To begin the construction I built a level space that primitively replicated the visuals in 1 of the images
I then spent time with the visual effects and getting them looking right, but I will talk about that in the appropriate section. After the visual effects were fitting, I went on to make the “badMan”, the guy who acted as my subconsciously seen presence, work. But I will talk about that in it’s section. Finally, after that was done I refined the primitive layout and created two more sections in the same area to be used as the three final sections.The level worked quite well for how long I spent on it, I needed to adjust the textures of some models to fit with the photos, but it was quite clear in the end that I was recreating the images after they were done. The most disappointing thing about the level was the lack of more sections. I would have loved to recreate the river shot if I had more time to create the shape. Also the models I was able to use were lacking, but there is only so much you can do with free unity assets.
The Bad Man was what I used as my unseen presence. He is always somewhere in the level, and is always looking at the player, but when he is in the view of the player, he disappears after .5 seconds. This took a lot of tweaking to get right, and there were many points where I broke his code because of a missing tag or an incorrectly layered collision box. He initially started out as a capsule, but I quickly changed his model to a human shaped prefab from my last game because I needed to have the shape to help the mind recognise him quickly. When this change came in I decided to make the whites of his eyes emit light to try and make them stand out. This didn’t do much until I implemented VR, when it stood out really well and gave a great sense of seeing eyes in the distance. Before the standard version was done the BadMan model was updated to a proper human looking man, rather than a boxy minecraft one. I made this man hunch slightly forward to give him a more menacing look and made his eyes also emit light.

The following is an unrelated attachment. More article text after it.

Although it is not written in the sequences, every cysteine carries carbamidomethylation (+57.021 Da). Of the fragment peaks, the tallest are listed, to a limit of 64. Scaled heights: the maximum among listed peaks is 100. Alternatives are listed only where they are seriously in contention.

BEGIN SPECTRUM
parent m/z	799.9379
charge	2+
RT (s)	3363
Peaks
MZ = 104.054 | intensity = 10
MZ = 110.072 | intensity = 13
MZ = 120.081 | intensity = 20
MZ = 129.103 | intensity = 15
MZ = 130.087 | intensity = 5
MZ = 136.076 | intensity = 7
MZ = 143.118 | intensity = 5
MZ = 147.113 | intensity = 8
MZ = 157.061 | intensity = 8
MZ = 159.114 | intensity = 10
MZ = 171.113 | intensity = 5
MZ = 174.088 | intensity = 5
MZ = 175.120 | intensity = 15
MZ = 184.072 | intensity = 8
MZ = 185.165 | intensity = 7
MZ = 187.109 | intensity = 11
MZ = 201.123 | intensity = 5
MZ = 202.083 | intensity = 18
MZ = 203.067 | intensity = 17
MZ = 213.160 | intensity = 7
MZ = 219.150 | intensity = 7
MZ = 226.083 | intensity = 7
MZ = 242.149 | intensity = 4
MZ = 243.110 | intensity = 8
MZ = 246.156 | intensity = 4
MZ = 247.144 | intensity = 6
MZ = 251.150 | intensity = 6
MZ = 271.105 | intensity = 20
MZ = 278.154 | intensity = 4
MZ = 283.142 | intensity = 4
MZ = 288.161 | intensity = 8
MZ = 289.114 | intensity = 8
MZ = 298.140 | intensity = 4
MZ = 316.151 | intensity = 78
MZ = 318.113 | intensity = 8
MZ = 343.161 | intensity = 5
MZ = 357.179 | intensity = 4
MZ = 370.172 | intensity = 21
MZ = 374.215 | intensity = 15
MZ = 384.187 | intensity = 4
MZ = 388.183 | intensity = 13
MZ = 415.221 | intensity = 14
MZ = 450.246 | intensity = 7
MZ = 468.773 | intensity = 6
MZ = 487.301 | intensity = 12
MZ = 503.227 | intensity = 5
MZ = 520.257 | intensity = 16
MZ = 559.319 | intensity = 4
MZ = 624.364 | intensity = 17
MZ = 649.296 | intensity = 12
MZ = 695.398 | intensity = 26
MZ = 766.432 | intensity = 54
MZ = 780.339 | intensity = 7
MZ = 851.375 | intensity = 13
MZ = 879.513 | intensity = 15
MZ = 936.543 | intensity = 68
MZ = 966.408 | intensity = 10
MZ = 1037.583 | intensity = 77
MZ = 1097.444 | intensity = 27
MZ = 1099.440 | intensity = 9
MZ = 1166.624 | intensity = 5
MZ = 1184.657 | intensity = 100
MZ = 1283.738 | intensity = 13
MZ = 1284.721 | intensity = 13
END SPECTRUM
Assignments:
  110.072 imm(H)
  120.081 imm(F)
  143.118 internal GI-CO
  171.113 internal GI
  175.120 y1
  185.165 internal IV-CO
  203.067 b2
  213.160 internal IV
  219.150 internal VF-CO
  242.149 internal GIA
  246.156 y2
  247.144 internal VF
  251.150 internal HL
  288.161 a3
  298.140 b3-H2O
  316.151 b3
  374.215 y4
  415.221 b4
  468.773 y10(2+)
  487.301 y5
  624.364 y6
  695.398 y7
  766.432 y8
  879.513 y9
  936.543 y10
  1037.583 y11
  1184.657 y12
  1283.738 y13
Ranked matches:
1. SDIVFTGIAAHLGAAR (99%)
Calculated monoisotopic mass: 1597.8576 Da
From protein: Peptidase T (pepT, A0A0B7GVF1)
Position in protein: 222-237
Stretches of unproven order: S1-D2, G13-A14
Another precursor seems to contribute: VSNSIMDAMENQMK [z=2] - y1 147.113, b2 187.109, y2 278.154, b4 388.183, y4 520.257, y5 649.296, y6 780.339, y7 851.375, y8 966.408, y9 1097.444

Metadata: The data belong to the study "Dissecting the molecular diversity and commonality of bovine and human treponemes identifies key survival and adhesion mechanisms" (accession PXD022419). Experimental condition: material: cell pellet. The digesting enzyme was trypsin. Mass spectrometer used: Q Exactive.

The visual effects were integral to visually recreating the photos. So I spent a lot of time early on getting this right. First up I needed to have a light working and angled correctly so that it looked like the flash of a camera so I placed the light slightly above the camera. The next thing was to add a noise and grain filter to the camera to create the photo vibe. I also needed there to be a sort of bloom or contrast to make the whiter spaces fully white and the black parts fully black, making less space for the red to show up like this image:
To do this I used a tonemap filter that made the image look like this. After the camera was working correctly I needed to make the dust motes and fog that appear in the photo’s. To do this I took the standard unity dust storm particle effect and adjusted it until I had two types of dust. One that looked more cloudy that acted as my fog visual equivalent and another that acted as the dust motes floating in the air. Looking like this:
I also improved the monochrome look by taking a lot of the textures and turning them into greyscale so the colours didn’t clash. These effects took a bit to convert to VR, but that’s mostly because I was not applying them to the right camera.